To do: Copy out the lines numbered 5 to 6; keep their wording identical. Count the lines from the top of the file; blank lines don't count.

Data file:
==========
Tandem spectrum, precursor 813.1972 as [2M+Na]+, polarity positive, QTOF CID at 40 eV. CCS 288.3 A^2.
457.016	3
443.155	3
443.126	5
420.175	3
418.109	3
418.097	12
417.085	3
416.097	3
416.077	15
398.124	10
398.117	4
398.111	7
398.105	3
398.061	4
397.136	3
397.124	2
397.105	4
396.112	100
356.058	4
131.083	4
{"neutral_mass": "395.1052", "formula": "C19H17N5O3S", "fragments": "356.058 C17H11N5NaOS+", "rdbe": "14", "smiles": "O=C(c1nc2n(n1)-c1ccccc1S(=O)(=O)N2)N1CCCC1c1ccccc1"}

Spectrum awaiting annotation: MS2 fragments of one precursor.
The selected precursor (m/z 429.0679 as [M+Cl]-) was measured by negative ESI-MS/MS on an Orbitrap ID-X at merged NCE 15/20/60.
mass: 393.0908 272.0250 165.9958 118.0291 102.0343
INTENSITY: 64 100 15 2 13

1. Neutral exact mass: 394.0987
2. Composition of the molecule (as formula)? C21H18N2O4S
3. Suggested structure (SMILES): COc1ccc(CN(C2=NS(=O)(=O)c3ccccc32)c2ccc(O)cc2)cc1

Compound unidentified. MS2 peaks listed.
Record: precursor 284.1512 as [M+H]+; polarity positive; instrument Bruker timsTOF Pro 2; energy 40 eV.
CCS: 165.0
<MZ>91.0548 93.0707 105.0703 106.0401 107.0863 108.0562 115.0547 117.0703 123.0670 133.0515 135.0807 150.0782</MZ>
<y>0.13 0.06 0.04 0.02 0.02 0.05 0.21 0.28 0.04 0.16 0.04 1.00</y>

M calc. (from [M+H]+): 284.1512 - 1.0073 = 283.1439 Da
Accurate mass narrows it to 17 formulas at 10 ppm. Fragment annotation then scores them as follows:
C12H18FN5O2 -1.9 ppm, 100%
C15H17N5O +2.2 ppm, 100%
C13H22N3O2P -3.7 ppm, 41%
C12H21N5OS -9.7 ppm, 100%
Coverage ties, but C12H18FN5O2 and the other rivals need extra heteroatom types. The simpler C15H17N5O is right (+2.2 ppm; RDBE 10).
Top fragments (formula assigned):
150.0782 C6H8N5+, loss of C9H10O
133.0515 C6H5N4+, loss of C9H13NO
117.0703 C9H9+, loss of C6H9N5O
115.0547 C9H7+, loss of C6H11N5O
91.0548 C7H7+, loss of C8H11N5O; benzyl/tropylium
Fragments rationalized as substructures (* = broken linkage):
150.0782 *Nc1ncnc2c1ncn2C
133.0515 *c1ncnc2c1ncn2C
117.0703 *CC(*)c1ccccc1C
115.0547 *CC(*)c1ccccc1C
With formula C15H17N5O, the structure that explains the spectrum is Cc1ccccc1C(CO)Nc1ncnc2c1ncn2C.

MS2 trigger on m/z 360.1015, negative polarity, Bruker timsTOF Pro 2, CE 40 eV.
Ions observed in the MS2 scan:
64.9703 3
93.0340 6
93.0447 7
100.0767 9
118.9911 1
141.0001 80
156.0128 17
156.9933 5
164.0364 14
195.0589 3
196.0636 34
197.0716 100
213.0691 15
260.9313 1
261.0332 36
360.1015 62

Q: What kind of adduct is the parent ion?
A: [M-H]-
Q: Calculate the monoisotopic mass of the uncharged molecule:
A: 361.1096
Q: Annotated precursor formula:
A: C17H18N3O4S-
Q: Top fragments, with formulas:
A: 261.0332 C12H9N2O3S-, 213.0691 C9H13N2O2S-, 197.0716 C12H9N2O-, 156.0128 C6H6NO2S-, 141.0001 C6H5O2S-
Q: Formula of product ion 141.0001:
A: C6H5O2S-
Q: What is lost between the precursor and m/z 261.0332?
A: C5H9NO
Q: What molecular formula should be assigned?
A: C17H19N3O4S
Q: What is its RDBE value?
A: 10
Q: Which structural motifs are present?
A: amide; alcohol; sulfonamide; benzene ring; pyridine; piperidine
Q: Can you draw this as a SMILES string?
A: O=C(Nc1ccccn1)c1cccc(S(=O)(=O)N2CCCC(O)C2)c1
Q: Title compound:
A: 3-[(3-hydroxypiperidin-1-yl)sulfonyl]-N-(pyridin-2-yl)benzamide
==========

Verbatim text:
420.175	3
418.109	3